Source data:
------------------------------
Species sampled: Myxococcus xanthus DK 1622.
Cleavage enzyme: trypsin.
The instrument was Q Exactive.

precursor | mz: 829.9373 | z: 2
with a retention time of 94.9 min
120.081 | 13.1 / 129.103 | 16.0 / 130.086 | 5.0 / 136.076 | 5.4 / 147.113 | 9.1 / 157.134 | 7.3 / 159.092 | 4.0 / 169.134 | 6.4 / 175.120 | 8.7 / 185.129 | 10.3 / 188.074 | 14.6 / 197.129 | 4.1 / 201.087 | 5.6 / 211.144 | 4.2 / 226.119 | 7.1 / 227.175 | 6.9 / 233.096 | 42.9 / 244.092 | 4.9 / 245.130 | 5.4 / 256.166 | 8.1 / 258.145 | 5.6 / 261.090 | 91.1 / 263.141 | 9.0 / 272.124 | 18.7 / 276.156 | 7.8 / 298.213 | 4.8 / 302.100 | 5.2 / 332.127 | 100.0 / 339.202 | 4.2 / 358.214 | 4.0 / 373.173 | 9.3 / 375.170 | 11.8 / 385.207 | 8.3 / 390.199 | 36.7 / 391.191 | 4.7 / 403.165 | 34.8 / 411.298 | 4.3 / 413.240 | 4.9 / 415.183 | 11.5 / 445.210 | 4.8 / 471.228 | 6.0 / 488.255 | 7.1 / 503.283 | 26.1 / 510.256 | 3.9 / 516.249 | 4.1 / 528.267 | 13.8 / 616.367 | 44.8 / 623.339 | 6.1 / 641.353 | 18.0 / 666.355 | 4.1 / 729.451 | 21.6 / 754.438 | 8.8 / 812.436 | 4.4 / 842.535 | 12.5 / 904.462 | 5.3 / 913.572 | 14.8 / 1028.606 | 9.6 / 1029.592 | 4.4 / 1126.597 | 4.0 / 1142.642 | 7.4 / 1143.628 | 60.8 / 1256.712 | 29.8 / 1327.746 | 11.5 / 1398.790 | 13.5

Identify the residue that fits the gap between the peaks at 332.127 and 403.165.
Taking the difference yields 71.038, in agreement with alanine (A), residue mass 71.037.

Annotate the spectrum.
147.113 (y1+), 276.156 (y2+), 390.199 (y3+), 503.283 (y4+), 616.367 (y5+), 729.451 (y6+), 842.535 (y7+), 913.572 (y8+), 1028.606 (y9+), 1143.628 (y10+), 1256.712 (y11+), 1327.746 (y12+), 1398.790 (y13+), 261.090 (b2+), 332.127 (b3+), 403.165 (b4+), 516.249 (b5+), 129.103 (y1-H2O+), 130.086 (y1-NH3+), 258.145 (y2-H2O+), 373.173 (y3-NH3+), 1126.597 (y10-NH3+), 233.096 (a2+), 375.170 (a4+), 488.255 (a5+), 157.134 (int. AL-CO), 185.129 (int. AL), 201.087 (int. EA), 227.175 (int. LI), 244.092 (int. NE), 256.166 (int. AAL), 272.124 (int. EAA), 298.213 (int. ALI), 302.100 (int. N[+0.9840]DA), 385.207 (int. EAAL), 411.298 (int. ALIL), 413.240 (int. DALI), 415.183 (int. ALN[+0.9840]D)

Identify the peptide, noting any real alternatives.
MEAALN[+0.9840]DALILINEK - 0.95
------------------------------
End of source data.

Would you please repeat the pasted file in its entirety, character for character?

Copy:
Species sampled: Myxococcus xanthus DK 1622.
Cleavage enzyme: trypsin.
The instrument was Q Exactive.

precursor | mz: 829.9373 | z: 2
with a retention time of 94.9 min
120.081 | 13.1 / 129.103 | 16.0 / 130.086 | 5.0 / 136.076 | 5.4 / 147.113 | 9.1 / 157.134 | 7.3 / 159.092 | 4.0 / 169.134 | 6.4 / 175.120 | 8.7 / 185.129 | 10.3 / 188.074 | 14.6 / 197.129 | 4.1 / 201.087 | 5.6 / 211.144 | 4.2 / 226.119 | 7.1 / 227.175 | 6.9 / 233.096 | 42.9 / 244.092 | 4.9 / 245.130 | 5.4 / 256.166 | 8.1 / 258.145 | 5.6 / 261.090 | 91.1 / 263.141 | 9.0 / 272.124 | 18.7 / 276.156 | 7.8 / 298.213 | 4.8 / 302.100 | 5.2 / 332.127 | 100.0 / 339.202 | 4.2 / 358.214 | 4.0 / 373.173 | 9.3 / 375.170 | 11.8 / 385.207 | 8.3 / 390.199 | 36.7 / 391.191 | 4.7 / 403.165 | 34.8 / 411.298 | 4.3 / 413.240 | 4.9 / 415.183 | 11.5 / 445.210 | 4.8 / 471.228 | 6.0 / 488.255 | 7.1 / 503.283 | 26.1 / 510.256 | 3.9 / 516.249 | 4.1 / 528.267 | 13.8 / 616.367 | 44.8 / 623.339 | 6.1 / 641.353 | 18.0 / 666.355 | 4.1 / 729.451 | 21.6 / 754.438 | 8.8 / 812.436 | 4.4 / 842.535 | 12.5 / 904.462 | 5.3 / 913.572 | 14.8 / 1028.606 | 9.6 / 1029.592 | 4.4 / 1126.597 | 4.0 / 1142.642 | 7.4 / 1143.628 | 60.8 / 1256.712 | 29.8 / 1327.746 | 11.5 / 1398.790 | 13.5

Identify the residue that fits the gap between the peaks at 332.127 and 403.165.
Taking the difference yields 71.038, in agreement with alanine (A), residue mass 71.037.

Annotate the spectrum.
147.113 (y1+), 276.156 (y2+), 390.199 (y3+), 503.283 (y4+), 616.367 (y5+), 729.451 (y6+), 842.535 (y7+), 913.572 (y8+), 1028.606 (y9+), 1143.628 (y10+), 1256.712 (y11+), 1327.746 (y12+), 1398.790 (y13+), 261.090 (b2+), 332.127 (b3+), 403.165 (b4+), 516.249 (b5+), 129.103 (y1-H2O+), 130.086 (y1-NH3+), 258.145 (y2-H2O+), 373.173 (y3-NH3+), 1126.597 (y10-NH3+), 233.096 (a2+), 375.170 (a4+), 488.255 (a5+), 157.134 (int. AL-CO), 185.129 (int. AL), 201.087 (int. EA), 227.175 (int. LI), 244.092 (int. NE), 256.166 (int. AAL), 272.124 (int. EAA), 298.213 (int. ALI), 302.100 (int. N[+0.9840]DA), 385.207 (int. EAAL), 411.298 (int. ALIL), 413.240 (int. DALI), 415.183 (int. ALN[+0.9840]D)

Identify the peptide, noting any real alternatives.
MEAALN[+0.9840]DALILINEK - 0.95